Copyright: © 2019 Proesmans et al. This is an open access article distributed under the terms of the Creative Commons Attribution License, which permits unrestricted use, distribution, and reproduction in any medium, provided the original author and source are credited.

Data Availability: All relevant data are within the manuscript and its Supporting Information files.

Funding: This study was co-funded by the framework agreement between the Institute of Tropical Medicine and the Belgian development cooperation (https://www.itg.be/E/cooperation) to VV and Vlaamse Interuniversitaire Raad – Universitaire Ontwikkelingssamenwerking (https://www.vliruos.be/en) (VLIR-UOS, Grant reference ZRDC2014MP083) to JPVG. The funders had no role in study design, data collection and analysis, decision to publish, or preparation of the manuscript.

Competing interests: The authors have declared that no competing interests exist.

Keywords: Arbovirus; Dengue fever; Chikungunya fever; Malaria; Serology; Seroprevalence; DRC.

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Emergence of #Plasmodium vivax #resistance to #chloroquine in French #Guiana (Antimicrob Agents Chemother., abstract)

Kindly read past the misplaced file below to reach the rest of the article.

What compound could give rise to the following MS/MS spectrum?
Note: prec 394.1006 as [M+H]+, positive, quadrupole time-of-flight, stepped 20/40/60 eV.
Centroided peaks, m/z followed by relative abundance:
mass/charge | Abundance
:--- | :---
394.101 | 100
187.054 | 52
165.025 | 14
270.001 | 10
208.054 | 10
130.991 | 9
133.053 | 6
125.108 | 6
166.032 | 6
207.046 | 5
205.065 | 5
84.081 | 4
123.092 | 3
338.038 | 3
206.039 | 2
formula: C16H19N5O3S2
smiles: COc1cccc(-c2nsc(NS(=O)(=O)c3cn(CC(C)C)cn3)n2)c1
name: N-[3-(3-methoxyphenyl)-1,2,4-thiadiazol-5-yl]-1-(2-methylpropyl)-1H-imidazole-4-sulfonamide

[Source: US National Library of Medicine, full page: (LINK). Abstract, edited.]

Emergence of P. vivax resistance to chloroquine in French Guiana

Lise Musset, Christophe Heugas, Richard Naldjinan, Denis Blanchet, Pascal Houze, Philippe Abboud, Béatrice Volney, Gaëlle Walter, Yassamine Lazrek, Loïc Epelboin, Stephane Pelleau,Pascal Ringwald, Eric Legrand, Magalie Demar, Félix Djossou

DOI: 10.1128/AAC.02116-18

 

ABSTRACT

In South America, Plasmodium vivax resistance to chloroquine was recently reported in Brazil and Bolivia. The objective of this study was to collect data on chloroquine resistance in French Guiana by associating a retrospective evaluation of the therapeutic efficacy and an analysis of recurrent parasitemia from any patients.